Welcome to the Shift Number Cruncher. The fascinating #21 has a rich history. We’ve seen some great names from the past and present race their names into the record books using this number so we dove into the archives to find some. Then, as per the norm, it’s fun to simply take a walk around the office and check out how many associations you can find to the number of the week. Of course, another influence on the Number Cruncher is reader feedback. I briefly skimmed over the #21 when we crunched the 2008 AMA top 100 and I left out perhaps one of the most significant #21s of all. A loyal reader lit me up about it, so I owe her one. So, without further ado, here’s my best shot at motocross number twenty one.
Now this is old school! Ole Kent here doesn’t have much room left between his face mask and his visor to see the track, but he doesn’t really need to. All he has to do is point that Husky in a direction, turn the throttle, fan the clutch and hang on!
Jimmy Weinert Photo courtesy of MotoVerte
It’s a safe bet that “Jammin” Jimmy Weinert leaves a special place in his heart for the #21 as he wore it to his last big SX win at the 1979 Daytona Supercross. Check him out running the open faced helmet, no cross bar pad on the bars, and the head to toe Kawasaki gear. The green fork boots are sano flush as well!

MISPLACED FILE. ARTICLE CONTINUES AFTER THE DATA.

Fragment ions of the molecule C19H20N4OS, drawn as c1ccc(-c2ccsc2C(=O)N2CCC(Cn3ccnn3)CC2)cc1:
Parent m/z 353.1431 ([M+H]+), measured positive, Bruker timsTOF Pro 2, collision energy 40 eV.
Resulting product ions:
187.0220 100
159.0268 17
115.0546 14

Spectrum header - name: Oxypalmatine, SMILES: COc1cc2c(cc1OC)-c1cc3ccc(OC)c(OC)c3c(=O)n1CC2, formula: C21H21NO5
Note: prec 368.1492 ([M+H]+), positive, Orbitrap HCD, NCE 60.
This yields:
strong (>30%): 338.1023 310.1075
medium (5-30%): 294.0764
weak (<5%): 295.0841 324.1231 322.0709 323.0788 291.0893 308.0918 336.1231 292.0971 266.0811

Ricky Ryan Photo courtesy of onthepiperacing.com
This is a really cool shot that regular contributor Daniele Sinatra e-mailed me that he found on www.onthepiperacing.com. It was pretty tough to look cooler than this in 1985. Tricked out KX125 with all white Fox gear with the open faced lid and Jofa face guard. Ryan used to be the holeshot master back in the day.
Danny “Magoo” Chandler
Here is another shot from Daniele that he grabbed from www.adrenalintrip.com. This time it’s Danny “Magoo” Chandler ringing the gills out of a big bore KTM in the 1985 500cc World Championships.
Steve Lamson rode the 250 supercross and outdoor nationals for factory Honda in 1993 and didn’t win anything. He moved back to the 125 class in 1994 and started winning a lot. Guess how many 125 outdoor wins he has? 21, baby. That puts him fourth on the all-time list behind Stewart, Carmichael and Mark Barnett.
As Jeff “Chicken” Matiasevich was winding down his career he rode for NCY Yamaha, wore extreme riding gear, and ran #21.
Chad “The fly’n Iowan” Pederson was one of the fastest riders to ever come out of the Midwest. He won the 1993 Tampa SX and a bunch of arenacross races before retiring.
Robbie Reynard won the last outdoor national of his career wearing #21 in 1998 at the venue his won his first outdoor national; Steel City, PA. This photo, from the ’98 AMA 125 Supercross at Pontiac, should have marked his one and only AMA Supercross win, but Ricky Carmichael (#6) ran him down again after crashing while out front.
It’s a bummer that Sebastian Tortelli had such rotten luck. He wore #21 in 2000 and won Red Bud national, but should have won many, many more. The former two-time world champion should have challenged RC for some motocross titles, but he always seemed to get hurt in supercross.